Akanksha Vaidya Tartan Alumna

Class of 2011


  • How Things Work: Scoreboards

    No varsity game is ever complete without the basics: a lit-up stadium, exuberant cheerleaders, a commentator trying very hard to be heard over the noise, and of course, the players. However, it’s hard to forget the part of the field that attracts a million gazes every few seconds. Perhaps the most important part of the game should be that which decides the final outcome of all the adrenaline rush:...

    SciTech | March 3, 2008
  • CMU traps carbon dioxide emission

    A team of researchers led by professor M. Granger Morgan, head of the Engineering and Public Policy department, received a $1.85 million grant from the New York-based Doris Duke Charitable Foundation (DDCF). The team developed a system that safely captures carbon dioxide and transports it deep underground where it can be permanently stored.

    SciTech | March 3, 2008
  • How Things Work: Tsunamis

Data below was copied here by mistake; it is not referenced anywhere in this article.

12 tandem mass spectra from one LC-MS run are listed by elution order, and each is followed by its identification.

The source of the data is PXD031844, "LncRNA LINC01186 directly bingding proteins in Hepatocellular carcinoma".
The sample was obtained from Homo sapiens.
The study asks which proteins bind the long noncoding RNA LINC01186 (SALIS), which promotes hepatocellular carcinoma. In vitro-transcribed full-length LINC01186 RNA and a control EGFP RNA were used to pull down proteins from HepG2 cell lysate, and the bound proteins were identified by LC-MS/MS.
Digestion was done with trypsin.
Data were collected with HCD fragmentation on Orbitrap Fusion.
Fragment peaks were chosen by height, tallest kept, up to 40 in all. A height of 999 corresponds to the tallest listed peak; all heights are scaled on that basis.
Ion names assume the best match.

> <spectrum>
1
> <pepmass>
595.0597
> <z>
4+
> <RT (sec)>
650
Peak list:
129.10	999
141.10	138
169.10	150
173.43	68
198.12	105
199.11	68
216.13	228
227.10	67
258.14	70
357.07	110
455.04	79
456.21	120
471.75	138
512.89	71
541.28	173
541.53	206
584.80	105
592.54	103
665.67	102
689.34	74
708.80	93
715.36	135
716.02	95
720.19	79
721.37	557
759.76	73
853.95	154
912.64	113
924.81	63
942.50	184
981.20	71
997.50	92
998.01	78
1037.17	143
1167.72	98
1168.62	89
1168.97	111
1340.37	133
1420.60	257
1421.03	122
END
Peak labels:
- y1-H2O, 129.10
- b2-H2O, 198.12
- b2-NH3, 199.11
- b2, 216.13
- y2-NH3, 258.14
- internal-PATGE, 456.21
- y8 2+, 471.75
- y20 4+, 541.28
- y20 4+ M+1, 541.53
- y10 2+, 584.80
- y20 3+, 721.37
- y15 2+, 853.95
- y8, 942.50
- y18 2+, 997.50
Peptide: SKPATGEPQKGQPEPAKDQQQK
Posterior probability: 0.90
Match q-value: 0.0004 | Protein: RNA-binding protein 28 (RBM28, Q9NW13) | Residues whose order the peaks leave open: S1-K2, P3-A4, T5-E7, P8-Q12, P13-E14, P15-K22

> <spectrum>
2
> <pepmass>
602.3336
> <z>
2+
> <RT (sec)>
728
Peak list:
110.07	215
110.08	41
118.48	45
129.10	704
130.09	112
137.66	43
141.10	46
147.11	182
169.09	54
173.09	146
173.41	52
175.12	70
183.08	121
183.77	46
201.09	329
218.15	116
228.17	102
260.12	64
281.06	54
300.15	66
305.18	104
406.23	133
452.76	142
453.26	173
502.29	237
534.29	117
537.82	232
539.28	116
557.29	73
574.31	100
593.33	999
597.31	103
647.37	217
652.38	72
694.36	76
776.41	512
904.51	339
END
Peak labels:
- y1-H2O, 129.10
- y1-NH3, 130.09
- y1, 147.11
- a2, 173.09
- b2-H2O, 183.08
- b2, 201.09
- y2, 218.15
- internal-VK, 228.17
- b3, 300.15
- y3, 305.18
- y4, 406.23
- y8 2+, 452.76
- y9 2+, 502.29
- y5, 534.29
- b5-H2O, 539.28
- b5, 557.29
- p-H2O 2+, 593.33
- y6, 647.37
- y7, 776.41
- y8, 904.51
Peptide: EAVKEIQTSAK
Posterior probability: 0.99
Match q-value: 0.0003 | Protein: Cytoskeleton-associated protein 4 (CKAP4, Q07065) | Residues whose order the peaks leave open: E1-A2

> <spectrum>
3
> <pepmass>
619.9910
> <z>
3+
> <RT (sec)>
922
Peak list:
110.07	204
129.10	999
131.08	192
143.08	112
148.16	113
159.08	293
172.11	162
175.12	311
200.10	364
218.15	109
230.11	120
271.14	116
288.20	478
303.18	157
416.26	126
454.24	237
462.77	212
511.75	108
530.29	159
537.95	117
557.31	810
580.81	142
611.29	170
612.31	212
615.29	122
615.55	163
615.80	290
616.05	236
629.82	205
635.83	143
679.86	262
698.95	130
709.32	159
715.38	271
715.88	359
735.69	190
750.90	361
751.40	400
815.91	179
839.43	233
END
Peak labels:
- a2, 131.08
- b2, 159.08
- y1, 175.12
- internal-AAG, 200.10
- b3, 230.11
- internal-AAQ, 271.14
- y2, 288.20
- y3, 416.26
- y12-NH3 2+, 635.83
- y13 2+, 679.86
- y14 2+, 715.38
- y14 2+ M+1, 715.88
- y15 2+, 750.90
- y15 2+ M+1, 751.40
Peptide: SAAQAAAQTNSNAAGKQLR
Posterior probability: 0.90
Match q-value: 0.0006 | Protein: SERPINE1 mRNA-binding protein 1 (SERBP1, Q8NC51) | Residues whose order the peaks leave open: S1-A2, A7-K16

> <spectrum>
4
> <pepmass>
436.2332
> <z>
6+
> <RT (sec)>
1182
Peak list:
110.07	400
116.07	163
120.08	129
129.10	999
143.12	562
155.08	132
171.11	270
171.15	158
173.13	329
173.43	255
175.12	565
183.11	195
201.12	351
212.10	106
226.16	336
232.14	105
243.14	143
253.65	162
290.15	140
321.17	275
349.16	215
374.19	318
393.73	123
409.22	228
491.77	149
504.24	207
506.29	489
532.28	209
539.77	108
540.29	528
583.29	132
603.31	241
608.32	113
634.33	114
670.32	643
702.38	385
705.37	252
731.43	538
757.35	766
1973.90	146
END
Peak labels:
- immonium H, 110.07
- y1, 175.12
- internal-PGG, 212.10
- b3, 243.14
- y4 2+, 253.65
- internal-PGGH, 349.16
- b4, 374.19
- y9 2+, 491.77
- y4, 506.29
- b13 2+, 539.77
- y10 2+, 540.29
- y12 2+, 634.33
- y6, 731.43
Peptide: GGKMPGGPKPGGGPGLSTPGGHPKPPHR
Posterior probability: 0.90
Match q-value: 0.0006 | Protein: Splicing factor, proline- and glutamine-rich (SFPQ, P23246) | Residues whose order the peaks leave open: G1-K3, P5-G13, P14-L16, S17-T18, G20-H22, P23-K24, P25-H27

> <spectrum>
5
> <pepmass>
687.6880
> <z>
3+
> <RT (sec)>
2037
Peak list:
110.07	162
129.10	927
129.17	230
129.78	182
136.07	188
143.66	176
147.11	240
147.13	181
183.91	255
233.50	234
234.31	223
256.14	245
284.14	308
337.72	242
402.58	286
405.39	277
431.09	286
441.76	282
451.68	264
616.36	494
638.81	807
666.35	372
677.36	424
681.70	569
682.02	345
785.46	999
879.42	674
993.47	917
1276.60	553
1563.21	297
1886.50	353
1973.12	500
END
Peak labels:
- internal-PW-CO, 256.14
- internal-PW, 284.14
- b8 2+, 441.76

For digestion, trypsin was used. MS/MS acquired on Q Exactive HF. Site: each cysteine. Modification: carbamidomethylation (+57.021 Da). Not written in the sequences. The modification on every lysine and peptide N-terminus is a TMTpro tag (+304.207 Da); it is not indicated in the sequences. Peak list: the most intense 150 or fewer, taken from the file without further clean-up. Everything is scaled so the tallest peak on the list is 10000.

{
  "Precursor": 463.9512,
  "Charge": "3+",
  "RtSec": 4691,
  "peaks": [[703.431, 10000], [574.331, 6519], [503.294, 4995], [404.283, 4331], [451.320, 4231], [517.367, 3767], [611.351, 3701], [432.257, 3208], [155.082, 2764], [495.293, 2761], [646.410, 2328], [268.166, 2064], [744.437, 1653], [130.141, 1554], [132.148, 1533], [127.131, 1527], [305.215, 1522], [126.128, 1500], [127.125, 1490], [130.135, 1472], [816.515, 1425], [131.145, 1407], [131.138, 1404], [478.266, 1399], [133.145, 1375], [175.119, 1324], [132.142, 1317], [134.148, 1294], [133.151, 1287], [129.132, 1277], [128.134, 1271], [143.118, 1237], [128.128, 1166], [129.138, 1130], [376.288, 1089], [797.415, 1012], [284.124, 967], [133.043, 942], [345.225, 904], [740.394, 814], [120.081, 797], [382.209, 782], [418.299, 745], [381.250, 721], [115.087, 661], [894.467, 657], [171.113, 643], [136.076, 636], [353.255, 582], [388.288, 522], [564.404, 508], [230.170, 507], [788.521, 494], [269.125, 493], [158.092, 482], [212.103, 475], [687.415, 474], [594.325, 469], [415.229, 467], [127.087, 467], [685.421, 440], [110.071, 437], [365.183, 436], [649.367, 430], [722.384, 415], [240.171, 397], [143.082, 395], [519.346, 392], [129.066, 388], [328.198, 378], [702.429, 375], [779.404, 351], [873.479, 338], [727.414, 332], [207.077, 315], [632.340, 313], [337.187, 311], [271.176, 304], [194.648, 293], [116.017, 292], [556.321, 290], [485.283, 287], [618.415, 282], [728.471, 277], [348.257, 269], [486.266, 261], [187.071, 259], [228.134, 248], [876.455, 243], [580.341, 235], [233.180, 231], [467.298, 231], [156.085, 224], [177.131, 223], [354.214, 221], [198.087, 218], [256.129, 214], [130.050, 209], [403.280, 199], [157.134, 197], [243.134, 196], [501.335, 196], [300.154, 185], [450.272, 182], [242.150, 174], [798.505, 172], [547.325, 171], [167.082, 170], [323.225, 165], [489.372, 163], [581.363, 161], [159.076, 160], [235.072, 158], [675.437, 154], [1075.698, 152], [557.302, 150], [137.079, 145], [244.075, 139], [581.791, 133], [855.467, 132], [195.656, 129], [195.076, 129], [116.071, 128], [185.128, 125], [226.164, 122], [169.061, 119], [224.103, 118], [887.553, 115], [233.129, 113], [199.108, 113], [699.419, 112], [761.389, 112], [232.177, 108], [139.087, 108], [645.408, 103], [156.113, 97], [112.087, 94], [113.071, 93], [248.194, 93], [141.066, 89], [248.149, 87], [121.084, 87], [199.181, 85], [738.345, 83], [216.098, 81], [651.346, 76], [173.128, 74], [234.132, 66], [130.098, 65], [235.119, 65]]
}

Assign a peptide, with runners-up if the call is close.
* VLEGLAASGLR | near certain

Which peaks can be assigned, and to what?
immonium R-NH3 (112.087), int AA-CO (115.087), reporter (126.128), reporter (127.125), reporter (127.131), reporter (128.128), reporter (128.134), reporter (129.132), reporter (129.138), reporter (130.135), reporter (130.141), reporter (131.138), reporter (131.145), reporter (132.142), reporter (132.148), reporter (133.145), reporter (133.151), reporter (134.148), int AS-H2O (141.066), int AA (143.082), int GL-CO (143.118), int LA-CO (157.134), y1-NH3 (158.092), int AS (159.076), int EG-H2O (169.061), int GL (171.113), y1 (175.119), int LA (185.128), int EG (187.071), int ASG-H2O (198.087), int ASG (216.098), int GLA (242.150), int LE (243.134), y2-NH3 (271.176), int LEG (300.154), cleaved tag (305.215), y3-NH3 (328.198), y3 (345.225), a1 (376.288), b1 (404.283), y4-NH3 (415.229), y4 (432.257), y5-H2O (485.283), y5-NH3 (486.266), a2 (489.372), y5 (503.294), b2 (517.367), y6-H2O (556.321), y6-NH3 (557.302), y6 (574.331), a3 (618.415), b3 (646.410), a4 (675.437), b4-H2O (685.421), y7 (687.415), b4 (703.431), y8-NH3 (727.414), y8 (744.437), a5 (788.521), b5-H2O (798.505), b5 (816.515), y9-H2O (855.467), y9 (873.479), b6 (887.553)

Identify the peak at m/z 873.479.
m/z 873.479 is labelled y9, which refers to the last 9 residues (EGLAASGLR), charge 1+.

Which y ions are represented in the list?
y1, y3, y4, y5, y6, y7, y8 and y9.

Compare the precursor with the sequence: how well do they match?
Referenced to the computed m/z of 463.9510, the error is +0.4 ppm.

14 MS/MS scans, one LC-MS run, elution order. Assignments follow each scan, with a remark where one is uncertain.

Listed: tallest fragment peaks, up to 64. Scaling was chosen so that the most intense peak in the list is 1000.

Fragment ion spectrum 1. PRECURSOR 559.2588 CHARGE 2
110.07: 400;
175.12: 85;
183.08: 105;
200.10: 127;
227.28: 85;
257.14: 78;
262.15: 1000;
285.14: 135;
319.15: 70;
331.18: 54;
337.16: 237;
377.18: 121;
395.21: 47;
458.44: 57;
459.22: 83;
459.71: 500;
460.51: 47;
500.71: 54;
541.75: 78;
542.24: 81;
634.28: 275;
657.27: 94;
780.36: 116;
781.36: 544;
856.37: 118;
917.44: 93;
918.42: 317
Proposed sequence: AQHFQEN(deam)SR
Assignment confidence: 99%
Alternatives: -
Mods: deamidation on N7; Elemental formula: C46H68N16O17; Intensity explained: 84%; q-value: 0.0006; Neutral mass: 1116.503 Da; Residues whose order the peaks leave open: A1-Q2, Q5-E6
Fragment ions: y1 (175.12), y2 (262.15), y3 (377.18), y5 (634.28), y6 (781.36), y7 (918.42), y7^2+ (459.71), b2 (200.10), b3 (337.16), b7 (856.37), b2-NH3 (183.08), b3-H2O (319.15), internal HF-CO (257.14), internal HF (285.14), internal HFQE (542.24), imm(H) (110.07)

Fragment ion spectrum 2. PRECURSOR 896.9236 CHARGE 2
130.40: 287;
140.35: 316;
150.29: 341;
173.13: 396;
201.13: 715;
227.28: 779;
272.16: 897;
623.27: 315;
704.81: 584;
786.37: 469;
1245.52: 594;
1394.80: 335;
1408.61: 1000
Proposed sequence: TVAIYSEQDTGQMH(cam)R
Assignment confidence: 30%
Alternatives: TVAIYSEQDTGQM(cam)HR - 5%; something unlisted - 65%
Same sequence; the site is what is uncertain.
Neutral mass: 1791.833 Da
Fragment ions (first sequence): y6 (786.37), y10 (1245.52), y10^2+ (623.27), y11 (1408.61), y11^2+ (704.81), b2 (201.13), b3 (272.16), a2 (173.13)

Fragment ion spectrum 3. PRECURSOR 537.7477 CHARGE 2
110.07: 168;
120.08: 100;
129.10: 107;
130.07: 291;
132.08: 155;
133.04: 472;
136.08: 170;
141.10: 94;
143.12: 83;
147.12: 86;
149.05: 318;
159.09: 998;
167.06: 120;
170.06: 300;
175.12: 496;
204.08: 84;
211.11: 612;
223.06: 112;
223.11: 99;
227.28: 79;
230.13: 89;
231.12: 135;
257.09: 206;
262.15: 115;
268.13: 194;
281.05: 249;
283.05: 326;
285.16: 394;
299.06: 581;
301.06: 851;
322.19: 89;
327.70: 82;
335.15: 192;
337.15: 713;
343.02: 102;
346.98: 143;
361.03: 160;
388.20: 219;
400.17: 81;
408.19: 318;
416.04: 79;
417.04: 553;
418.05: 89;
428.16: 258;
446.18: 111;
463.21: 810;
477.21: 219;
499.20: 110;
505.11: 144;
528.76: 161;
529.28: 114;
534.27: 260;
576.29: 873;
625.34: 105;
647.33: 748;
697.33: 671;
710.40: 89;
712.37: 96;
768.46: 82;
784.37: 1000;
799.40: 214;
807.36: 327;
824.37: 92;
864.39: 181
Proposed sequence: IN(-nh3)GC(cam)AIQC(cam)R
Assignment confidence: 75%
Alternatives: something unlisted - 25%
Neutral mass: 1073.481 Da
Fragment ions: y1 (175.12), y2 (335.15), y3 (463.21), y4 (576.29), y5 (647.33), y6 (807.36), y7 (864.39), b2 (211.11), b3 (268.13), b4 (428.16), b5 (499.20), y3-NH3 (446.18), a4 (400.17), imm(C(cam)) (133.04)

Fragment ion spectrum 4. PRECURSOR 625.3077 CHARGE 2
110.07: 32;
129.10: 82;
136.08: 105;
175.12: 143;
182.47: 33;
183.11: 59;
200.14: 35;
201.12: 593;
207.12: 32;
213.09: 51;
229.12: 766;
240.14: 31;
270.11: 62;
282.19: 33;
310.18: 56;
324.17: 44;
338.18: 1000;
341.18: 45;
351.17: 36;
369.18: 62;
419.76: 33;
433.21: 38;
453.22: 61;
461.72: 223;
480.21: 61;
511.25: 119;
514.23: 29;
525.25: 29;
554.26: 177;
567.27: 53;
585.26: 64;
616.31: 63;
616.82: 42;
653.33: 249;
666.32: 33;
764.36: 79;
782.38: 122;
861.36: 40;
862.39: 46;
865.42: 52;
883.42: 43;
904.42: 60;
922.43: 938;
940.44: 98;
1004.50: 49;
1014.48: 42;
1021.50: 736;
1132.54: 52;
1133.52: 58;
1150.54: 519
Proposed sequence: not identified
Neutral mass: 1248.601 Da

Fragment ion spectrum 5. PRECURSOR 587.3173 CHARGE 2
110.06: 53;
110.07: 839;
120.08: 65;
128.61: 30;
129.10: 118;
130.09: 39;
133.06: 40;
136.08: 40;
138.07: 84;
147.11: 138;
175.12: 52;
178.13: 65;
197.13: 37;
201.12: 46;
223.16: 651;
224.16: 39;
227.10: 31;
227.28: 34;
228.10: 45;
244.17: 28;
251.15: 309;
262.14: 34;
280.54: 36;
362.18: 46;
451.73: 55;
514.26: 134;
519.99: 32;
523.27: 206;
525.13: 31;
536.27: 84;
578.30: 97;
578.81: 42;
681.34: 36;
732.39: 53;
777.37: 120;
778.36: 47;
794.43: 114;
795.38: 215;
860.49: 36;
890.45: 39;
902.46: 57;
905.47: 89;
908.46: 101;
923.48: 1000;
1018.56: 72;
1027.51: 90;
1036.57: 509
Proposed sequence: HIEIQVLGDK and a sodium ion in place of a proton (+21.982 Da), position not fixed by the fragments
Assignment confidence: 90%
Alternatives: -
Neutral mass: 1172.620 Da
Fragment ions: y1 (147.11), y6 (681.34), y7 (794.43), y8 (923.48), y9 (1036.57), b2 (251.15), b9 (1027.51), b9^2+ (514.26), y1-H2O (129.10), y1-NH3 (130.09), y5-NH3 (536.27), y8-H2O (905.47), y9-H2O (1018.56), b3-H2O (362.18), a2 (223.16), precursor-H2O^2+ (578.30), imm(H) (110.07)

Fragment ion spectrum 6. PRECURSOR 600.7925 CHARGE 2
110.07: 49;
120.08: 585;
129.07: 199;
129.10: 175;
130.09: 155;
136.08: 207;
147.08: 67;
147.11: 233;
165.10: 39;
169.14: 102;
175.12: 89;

Standing at the edge of the beach watching the waves crash into the sand is a wonderful feeling, but not if those waves are more than 100 feet high and gush violently. In this case, onlookers can only see a shimmering wall before the waves crash down destroying everything in their path. That is a tsunami.

    SciTech | February 25, 2008
  • Health Talk: Dyslexia

    “My frenbs bot me meny qresents.” That sentence probably does not make much sense.

    SciTech | February 18, 2008
  • Health Talk: Meningococcal bacteria

    Perhaps one of the most annoying experiences of college preparation is the long list of vaccines that students have to receive. Each vaccine translates into a long wait in the midst of coughing and sneezing people, followed by a huge needle, searing pain, and that sore arm for the next day or so.

    SciTech | February 11, 2008